ICC launches inquiry into new match-fixing allegations

The International Cricket Council has launched an "urgent investigation" into match-fixing allegations.

India TV has alleged six umpires were willing to fix World Twenty20 games ahead of the tournament in a programme broadcast on Monday.

Analysis

"You have got to substantiate the allegations first. They've got to see the evidence and make a judgement on it. You have got to keep policing everything in cricket but it just seems ripe for people to get involved illegally and start betting scams."

Cricket's governing body has called on the broadcaster to hand over evidence that could help its investigation.

It said: "None of the umpires named were involved in any of the official games of the ICC World Twenty20."

India TV has alleged the umpires - whom it says are from Sri Lanka, Pakistan and Bangladesh - were willing to fix matches for money during the tournament, which was won by West Indies on Sunday.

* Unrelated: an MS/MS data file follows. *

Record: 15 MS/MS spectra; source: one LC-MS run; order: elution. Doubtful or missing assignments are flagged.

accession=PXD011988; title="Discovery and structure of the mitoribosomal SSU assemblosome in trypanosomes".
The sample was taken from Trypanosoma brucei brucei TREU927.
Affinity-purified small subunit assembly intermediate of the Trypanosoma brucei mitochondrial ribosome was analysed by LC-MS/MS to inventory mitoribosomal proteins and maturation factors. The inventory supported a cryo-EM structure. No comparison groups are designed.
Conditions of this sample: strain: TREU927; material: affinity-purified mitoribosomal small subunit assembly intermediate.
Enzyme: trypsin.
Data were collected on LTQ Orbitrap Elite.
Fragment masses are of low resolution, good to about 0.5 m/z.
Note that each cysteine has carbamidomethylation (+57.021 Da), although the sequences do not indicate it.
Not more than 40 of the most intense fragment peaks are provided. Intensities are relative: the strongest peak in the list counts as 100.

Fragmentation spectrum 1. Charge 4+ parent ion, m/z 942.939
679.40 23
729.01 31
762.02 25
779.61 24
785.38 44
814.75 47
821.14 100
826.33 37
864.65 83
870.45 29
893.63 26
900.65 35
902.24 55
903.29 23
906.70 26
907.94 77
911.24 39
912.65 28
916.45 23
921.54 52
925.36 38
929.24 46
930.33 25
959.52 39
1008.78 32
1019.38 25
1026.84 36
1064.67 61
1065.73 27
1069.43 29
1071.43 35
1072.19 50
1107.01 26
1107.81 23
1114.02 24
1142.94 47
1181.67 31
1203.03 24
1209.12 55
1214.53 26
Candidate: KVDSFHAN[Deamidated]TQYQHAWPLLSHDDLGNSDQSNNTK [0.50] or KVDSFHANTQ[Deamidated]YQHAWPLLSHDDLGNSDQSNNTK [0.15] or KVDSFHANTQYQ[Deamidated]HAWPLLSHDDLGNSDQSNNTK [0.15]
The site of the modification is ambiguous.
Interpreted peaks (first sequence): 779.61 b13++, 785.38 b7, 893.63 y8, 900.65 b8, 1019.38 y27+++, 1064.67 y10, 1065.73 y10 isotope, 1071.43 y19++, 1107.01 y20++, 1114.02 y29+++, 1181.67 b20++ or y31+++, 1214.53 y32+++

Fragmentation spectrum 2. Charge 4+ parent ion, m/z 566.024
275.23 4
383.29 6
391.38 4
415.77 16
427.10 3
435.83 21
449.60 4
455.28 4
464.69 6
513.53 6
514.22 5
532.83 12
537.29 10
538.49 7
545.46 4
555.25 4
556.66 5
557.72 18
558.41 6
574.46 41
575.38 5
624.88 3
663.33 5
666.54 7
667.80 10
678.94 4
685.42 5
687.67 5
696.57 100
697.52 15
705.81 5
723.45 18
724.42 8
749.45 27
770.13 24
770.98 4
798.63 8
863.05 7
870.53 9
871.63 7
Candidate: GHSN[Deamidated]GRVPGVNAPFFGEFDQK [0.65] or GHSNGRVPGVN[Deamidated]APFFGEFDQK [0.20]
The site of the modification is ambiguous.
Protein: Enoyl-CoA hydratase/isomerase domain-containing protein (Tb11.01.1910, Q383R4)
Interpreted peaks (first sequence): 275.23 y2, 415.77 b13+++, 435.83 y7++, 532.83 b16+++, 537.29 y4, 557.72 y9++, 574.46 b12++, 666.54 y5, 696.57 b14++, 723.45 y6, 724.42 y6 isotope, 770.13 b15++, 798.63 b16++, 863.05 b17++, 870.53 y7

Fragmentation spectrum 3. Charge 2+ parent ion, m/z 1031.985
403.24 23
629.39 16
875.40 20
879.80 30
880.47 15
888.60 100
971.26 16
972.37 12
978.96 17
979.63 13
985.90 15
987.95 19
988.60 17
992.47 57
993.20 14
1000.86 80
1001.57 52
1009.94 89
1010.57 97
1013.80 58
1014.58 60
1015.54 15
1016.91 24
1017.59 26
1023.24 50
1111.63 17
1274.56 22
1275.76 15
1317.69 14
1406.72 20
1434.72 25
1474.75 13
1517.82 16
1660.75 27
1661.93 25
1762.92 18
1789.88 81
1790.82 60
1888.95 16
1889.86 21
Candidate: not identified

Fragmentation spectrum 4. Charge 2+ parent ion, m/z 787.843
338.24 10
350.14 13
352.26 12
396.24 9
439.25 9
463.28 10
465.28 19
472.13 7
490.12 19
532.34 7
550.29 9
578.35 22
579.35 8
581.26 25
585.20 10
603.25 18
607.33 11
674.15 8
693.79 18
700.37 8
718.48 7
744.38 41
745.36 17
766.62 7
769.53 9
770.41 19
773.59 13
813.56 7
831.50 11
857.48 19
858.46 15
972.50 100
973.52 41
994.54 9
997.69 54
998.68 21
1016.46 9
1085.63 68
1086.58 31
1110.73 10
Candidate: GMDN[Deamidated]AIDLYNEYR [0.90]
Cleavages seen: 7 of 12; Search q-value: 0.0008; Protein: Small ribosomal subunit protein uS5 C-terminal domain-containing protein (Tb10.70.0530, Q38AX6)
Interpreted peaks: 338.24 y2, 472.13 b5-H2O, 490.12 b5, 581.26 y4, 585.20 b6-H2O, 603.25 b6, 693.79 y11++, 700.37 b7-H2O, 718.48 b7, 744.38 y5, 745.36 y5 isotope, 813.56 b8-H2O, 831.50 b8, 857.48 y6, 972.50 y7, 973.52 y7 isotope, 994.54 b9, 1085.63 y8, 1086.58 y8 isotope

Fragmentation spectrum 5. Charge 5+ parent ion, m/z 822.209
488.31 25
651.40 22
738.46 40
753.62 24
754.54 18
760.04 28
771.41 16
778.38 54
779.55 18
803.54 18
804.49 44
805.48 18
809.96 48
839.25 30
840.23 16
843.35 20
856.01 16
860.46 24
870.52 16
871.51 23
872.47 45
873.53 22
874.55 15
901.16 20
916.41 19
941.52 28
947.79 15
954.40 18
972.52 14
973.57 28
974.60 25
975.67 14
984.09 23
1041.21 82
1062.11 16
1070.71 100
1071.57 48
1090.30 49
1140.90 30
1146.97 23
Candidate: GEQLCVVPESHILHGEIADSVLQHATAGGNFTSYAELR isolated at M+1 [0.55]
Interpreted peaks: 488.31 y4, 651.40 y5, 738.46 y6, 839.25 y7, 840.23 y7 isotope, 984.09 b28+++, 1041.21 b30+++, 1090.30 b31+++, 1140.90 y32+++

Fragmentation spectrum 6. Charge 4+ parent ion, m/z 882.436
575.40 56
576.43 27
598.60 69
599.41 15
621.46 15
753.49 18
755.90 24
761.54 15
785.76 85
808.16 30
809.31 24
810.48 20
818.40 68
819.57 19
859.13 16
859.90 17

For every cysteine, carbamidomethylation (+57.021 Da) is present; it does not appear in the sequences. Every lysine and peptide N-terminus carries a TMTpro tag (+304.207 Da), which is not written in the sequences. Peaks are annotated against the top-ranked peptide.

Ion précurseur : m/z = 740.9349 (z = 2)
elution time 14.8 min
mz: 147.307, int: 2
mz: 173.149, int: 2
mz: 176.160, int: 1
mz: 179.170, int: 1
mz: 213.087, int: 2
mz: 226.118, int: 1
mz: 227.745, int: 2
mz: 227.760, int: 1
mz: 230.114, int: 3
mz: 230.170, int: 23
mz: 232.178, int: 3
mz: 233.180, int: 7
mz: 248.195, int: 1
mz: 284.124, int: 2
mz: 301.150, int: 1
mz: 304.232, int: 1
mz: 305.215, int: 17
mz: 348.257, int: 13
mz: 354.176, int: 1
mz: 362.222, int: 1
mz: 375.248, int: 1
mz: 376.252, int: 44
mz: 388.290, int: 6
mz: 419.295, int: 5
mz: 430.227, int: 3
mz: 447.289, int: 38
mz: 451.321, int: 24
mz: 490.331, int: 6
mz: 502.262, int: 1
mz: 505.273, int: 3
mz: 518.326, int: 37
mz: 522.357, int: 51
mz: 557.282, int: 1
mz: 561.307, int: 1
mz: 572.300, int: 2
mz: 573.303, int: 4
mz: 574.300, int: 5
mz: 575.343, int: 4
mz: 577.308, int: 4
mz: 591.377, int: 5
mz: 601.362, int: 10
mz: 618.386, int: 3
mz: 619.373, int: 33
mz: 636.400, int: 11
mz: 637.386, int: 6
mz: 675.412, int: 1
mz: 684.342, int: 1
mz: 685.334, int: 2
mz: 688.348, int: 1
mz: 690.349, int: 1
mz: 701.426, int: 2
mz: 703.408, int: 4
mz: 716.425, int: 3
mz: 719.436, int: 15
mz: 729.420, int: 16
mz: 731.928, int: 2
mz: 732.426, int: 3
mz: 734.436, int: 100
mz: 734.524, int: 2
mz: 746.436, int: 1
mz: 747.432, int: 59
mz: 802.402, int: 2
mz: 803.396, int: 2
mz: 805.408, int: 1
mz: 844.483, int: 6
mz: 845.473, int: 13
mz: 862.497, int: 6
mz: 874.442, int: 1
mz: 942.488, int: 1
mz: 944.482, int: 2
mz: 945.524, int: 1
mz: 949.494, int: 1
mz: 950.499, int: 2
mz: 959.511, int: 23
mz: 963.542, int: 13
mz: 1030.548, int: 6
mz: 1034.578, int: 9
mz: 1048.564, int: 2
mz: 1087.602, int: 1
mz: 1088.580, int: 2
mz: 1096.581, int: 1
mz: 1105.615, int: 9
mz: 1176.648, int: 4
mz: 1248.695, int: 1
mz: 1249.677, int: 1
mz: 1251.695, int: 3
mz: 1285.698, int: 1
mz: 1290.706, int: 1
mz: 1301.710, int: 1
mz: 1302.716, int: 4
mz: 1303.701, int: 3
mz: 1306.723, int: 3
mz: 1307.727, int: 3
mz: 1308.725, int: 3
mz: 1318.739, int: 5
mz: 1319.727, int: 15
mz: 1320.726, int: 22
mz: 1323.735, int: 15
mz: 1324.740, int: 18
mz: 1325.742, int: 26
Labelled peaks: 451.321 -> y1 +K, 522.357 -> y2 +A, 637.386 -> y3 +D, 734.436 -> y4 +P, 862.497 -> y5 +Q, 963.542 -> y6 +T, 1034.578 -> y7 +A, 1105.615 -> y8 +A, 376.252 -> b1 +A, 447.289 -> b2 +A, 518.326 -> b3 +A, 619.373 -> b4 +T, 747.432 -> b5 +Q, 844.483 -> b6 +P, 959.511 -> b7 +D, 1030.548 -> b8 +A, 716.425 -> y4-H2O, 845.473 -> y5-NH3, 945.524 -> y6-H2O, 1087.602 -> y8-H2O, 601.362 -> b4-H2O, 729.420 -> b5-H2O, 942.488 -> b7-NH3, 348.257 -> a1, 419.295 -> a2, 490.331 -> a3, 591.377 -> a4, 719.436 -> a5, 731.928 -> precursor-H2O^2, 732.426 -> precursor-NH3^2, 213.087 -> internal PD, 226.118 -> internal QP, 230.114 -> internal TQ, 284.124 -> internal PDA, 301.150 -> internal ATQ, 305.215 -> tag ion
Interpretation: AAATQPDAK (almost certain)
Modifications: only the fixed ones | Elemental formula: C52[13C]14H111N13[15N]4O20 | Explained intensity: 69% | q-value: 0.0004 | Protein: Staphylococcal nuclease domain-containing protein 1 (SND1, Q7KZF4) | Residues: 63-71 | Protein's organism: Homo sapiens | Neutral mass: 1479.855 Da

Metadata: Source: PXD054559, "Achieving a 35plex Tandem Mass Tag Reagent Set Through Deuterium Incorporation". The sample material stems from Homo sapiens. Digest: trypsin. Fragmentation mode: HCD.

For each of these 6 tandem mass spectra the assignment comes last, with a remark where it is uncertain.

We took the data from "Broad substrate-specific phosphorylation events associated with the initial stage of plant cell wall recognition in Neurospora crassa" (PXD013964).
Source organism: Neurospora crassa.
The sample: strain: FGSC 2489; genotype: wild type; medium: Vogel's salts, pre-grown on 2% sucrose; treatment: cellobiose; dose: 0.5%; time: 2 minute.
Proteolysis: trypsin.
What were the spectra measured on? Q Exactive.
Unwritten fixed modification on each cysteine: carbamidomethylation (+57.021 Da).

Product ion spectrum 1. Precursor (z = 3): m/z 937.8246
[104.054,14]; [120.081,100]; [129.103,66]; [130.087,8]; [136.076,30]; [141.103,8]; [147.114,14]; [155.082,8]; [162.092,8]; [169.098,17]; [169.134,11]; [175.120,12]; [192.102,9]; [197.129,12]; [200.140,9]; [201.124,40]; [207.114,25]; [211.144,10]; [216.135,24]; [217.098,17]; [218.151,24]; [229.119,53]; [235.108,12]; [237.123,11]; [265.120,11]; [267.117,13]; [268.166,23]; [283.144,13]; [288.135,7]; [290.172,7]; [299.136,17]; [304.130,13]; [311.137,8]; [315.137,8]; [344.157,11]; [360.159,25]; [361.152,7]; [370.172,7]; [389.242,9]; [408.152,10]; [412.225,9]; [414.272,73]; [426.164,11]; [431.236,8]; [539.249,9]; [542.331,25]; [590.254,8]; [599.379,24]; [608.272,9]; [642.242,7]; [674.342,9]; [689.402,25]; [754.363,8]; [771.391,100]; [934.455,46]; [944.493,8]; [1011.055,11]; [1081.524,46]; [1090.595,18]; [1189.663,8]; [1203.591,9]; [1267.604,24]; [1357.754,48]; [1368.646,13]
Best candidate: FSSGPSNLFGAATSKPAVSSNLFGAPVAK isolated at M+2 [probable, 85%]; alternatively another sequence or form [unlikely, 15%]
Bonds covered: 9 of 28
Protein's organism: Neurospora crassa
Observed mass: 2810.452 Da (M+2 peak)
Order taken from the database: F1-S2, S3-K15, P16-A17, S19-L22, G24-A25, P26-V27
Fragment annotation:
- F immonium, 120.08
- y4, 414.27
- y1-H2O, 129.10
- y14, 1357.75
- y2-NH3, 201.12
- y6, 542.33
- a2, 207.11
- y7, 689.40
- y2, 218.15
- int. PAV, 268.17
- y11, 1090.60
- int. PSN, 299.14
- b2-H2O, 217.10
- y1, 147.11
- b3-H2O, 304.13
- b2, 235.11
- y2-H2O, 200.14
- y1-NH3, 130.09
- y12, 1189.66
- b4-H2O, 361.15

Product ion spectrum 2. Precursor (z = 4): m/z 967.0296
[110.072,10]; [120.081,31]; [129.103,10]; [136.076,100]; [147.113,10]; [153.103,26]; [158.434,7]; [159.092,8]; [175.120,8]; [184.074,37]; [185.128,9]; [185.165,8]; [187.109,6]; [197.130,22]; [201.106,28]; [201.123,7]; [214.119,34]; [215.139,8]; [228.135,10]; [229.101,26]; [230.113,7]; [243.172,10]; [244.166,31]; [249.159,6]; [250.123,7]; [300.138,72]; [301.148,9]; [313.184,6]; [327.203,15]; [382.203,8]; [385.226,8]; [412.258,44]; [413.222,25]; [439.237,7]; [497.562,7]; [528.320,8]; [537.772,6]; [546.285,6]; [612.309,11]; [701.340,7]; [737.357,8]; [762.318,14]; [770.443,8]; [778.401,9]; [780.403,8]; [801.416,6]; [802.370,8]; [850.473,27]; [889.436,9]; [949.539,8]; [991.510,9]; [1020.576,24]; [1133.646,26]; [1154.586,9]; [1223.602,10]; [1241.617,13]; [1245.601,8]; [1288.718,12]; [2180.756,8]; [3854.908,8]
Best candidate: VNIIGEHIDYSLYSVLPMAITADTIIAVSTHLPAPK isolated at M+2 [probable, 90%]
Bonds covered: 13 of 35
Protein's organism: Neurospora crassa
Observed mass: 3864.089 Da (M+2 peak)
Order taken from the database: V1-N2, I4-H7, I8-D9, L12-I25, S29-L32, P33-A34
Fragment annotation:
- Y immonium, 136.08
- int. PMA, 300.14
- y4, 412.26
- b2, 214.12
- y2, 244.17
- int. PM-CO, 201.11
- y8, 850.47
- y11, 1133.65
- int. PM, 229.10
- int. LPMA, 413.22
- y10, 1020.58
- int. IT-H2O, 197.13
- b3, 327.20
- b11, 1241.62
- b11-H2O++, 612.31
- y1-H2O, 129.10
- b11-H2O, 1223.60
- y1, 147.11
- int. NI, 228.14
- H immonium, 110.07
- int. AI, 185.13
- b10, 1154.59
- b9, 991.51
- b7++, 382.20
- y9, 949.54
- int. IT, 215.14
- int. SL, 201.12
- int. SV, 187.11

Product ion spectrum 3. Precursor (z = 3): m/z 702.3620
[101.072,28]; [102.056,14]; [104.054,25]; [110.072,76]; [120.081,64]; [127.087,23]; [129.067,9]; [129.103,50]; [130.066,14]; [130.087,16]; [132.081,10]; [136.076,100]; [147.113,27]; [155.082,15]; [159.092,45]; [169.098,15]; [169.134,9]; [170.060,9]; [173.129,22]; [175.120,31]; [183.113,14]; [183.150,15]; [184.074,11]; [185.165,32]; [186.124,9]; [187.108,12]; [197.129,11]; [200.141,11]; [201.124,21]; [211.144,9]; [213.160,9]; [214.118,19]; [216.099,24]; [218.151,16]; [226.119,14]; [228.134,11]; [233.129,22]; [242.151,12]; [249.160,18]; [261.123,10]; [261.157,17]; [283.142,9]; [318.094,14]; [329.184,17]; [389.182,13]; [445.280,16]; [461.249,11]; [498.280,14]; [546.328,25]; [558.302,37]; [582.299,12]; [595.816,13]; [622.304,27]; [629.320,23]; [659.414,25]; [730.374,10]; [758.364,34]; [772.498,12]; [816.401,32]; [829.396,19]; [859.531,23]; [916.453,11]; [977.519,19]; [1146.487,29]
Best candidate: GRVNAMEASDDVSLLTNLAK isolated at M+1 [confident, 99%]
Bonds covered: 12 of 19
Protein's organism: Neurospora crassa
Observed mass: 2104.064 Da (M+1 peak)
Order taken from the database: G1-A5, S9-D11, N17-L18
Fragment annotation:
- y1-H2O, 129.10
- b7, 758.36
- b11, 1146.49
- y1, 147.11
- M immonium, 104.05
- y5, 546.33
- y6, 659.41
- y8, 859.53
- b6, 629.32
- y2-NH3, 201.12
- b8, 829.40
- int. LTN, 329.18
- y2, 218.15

However, a seventh umpire approached during the sting operation earlier in the summer declined to get involved, the station claimed.

In a statement responding to the programme's claims, the ICC said it was aware of the allegations and called on the station to "turn over any information which can assist the ICC's urgent investigations".

It added: "The ICC reiterates its zero tolerance towards corruption whether alleged against players or officials. The ICC will not make any further comment on this issue."

The latest allegations come almost a year after Pakistan players Salman Butt, Mohammad Asif and Mohammad Amir were jailed for their roles in a betting scam during a Test series against England in 2010.

Another Pakistani player, Danish Kaneria, was banned for life by the England and Wales Cricket Board in June for corruption in a fixing case in English county cricket that also involved Mervyn Westfield.